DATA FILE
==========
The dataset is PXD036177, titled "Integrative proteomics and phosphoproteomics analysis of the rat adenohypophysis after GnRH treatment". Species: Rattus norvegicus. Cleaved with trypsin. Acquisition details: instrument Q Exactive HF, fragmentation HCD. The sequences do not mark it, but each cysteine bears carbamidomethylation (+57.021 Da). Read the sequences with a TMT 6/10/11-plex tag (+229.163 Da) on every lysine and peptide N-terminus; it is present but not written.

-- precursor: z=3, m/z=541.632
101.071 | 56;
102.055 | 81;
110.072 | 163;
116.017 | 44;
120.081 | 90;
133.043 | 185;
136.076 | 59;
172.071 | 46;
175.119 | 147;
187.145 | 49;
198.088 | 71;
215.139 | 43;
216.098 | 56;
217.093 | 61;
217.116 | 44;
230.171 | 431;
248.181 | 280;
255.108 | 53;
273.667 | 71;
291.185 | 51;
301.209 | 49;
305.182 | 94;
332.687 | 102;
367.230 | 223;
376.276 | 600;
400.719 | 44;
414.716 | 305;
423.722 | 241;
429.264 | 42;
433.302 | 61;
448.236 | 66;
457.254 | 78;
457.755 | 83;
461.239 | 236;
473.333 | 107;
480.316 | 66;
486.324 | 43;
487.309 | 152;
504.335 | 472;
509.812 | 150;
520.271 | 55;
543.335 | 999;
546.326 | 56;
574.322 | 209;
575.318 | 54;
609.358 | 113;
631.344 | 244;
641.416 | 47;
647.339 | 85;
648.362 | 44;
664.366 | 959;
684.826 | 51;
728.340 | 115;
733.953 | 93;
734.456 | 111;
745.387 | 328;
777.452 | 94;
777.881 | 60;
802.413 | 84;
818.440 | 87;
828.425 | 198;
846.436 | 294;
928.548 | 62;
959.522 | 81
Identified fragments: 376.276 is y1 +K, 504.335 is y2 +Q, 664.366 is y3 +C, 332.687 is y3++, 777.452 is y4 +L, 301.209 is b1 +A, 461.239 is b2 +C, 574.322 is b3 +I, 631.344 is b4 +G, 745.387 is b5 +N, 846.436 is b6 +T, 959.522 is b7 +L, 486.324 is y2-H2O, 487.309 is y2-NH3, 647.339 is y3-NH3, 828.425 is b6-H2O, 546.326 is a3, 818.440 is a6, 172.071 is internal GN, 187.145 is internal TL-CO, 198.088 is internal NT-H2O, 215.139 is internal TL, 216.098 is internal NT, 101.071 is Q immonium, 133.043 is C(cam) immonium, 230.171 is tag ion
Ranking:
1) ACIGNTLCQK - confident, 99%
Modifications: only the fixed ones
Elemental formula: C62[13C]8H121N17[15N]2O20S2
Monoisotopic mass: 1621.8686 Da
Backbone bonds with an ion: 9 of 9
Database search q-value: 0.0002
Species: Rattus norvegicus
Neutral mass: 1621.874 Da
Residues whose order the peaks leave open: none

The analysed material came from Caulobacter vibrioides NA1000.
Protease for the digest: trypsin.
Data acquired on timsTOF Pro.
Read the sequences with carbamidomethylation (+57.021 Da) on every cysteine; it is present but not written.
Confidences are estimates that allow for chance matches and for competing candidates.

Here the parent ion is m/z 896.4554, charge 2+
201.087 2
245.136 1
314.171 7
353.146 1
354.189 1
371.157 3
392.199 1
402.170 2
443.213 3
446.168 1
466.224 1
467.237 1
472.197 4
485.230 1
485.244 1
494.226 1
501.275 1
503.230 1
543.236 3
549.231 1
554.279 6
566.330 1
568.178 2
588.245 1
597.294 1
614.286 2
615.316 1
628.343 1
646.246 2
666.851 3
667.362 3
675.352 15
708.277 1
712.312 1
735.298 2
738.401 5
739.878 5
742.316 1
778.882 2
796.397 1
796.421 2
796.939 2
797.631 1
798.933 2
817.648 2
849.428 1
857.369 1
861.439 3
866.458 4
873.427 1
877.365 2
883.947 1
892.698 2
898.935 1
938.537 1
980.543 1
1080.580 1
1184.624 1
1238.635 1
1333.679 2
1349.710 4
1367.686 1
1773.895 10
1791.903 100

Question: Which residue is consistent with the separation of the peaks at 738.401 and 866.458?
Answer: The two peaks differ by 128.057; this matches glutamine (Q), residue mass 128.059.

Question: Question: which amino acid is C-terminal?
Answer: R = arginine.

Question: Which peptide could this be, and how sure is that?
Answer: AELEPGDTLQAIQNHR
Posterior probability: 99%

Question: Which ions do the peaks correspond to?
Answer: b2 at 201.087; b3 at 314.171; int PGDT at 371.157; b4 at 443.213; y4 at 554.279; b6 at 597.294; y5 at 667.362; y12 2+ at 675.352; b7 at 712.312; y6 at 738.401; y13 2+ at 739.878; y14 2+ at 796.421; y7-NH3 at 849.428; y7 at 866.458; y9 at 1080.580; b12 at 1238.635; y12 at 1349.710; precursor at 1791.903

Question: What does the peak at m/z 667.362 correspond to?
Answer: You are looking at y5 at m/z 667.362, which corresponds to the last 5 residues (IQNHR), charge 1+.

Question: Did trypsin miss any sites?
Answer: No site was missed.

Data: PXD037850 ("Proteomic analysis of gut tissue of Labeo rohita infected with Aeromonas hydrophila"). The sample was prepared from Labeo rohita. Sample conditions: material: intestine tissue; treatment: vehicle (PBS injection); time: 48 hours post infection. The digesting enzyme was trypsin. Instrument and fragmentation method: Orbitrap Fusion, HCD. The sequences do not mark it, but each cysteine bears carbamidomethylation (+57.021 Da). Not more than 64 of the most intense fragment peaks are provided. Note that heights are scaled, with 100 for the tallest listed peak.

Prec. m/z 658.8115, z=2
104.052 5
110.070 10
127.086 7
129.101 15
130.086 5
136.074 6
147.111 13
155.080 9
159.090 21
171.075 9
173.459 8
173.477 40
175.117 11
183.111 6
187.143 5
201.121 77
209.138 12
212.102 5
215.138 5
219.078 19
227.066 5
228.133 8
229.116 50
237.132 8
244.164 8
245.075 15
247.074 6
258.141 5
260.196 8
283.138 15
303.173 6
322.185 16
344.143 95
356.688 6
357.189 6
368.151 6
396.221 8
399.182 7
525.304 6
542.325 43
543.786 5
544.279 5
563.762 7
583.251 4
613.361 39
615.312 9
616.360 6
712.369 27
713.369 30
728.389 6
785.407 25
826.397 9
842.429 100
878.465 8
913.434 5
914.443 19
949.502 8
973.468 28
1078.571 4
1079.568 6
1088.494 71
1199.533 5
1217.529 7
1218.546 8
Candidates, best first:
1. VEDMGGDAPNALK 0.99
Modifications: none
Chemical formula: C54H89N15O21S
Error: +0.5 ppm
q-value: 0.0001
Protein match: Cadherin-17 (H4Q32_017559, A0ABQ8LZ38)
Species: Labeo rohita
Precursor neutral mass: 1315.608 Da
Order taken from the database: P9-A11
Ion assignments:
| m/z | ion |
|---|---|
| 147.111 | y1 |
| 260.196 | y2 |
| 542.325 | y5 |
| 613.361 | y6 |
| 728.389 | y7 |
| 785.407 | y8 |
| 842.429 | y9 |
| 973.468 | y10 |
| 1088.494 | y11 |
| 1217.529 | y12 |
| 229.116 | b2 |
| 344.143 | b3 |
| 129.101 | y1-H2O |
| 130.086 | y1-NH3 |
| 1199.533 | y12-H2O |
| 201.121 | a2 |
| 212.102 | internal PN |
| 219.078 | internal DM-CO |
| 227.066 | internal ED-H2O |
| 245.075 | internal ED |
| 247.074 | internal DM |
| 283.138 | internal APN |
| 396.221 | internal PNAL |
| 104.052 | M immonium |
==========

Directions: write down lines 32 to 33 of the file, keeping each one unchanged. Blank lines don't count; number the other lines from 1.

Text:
433.302 | 61;
448.236 | 66;